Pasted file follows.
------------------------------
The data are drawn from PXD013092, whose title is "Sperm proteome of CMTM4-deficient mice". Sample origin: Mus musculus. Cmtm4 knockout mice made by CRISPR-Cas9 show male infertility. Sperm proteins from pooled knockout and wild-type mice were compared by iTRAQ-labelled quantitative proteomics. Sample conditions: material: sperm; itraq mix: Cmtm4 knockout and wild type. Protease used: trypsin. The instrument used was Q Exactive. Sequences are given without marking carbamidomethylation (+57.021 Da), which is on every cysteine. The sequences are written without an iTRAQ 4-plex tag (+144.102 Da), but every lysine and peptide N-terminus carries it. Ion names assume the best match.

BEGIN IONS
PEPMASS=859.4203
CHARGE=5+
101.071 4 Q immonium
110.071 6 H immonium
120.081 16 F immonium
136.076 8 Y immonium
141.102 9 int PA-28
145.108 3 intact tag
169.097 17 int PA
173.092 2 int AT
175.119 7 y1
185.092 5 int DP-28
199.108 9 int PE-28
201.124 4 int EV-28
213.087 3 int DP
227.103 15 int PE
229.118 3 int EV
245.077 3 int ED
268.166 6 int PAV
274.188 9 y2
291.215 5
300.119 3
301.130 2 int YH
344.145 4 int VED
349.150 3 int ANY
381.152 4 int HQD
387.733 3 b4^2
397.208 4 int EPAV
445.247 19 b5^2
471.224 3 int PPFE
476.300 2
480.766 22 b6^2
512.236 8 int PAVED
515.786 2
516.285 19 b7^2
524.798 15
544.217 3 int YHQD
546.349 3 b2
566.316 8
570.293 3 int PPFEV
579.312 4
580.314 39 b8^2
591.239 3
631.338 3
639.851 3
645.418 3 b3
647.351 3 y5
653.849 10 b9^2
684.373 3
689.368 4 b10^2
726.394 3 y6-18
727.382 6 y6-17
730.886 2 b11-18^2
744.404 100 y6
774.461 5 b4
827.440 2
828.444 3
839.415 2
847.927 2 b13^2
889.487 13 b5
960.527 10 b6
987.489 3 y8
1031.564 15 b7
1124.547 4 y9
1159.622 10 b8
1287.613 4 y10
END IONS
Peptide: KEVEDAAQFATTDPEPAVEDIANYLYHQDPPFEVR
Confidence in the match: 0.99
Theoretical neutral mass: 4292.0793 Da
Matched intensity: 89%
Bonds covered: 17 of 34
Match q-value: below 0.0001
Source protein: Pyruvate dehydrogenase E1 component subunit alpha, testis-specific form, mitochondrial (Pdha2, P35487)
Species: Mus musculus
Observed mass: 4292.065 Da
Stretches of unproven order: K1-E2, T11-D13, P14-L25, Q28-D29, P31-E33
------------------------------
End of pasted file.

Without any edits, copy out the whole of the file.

The data are drawn from PXD013092, whose title is "Sperm proteome of CMTM4-deficient mice". Sample origin: Mus musculus. Cmtm4 knockout mice made by CRISPR-Cas9 show male infertility. Sperm proteins from pooled knockout and wild-type mice were compared by iTRAQ-labelled quantitative proteomics. Sample conditions: material: sperm; itraq mix: Cmtm4 knockout and wild type. Protease used: trypsin. The instrument used was Q Exactive. Sequences are given without marking carbamidomethylation (+57.021 Da), which is on every cysteine. The sequences are written without an iTRAQ 4-plex tag (+144.102 Da), but every lysine and peptide N-terminus carries it. Ion names assume the best match.

BEGIN IONS
PEPMASS=859.4203
CHARGE=5+
101.071 4 Q immonium
110.071 6 H immonium
120.081 16 F immonium
136.076 8 Y immonium
141.102 9 int PA-28
145.108 3 intact tag
169.097 17 int PA
173.092 2 int AT
175.119 7 y1
185.092 5 int DP-28
199.108 9 int PE-28
201.124 4 int EV-28
213.087 3 int DP
227.103 15 int PE
229.118 3 int EV
245.077 3 int ED
268.166 6 int PAV
274.188 9 y2
291.215 5
300.119 3
301.130 2 int YH
344.145 4 int VED
349.150 3 int ANY
381.152 4 int HQD
387.733 3 b4^2
397.208 4 int EPAV
445.247 19 b5^2
471.224 3 int PPFE
476.300 2
480.766 22 b6^2
512.236 8 int PAVED
515.786 2
516.285 19 b7^2
524.798 15
544.217 3 int YHQD
546.349 3 b2
566.316 8
570.293 3 int PPFEV
579.312 4
580.314 39 b8^2
591.239 3
631.338 3
639.851 3
645.418 3 b3
647.351 3 y5
653.849 10 b9^2
684.373 3
689.368 4 b10^2
726.394 3 y6-18
727.382 6 y6-17
730.886 2 b11-18^2
744.404 100 y6
774.461 5 b4
827.440 2
828.444 3
839.415 2
847.927 2 b13^2
889.487 13 b5
960.527 10 b6
987.489 3 y8
1031.564 15 b7
1124.547 4 y9
1159.622 10 b8
1287.613 4 y10
END IONS
Peptide: KEVEDAAQFATTDPEPAVEDIANYLYHQDPPFEVR
Confidence in the match: 0.99
Theoretical neutral mass: 4292.0793 Da
Matched intensity: 89%
Bonds covered: 17 of 34
Match q-value: below 0.0001
Source protein: Pyruvate dehydrogenase E1 component subunit alpha, testis-specific form, mitochondrial (Pdha2, P35487)
Species: Mus musculus
Observed mass: 4292.065 Da
Stretches of unproven order: K1-E2, T11-D13, P14-L25, Q28-D29, P31-E33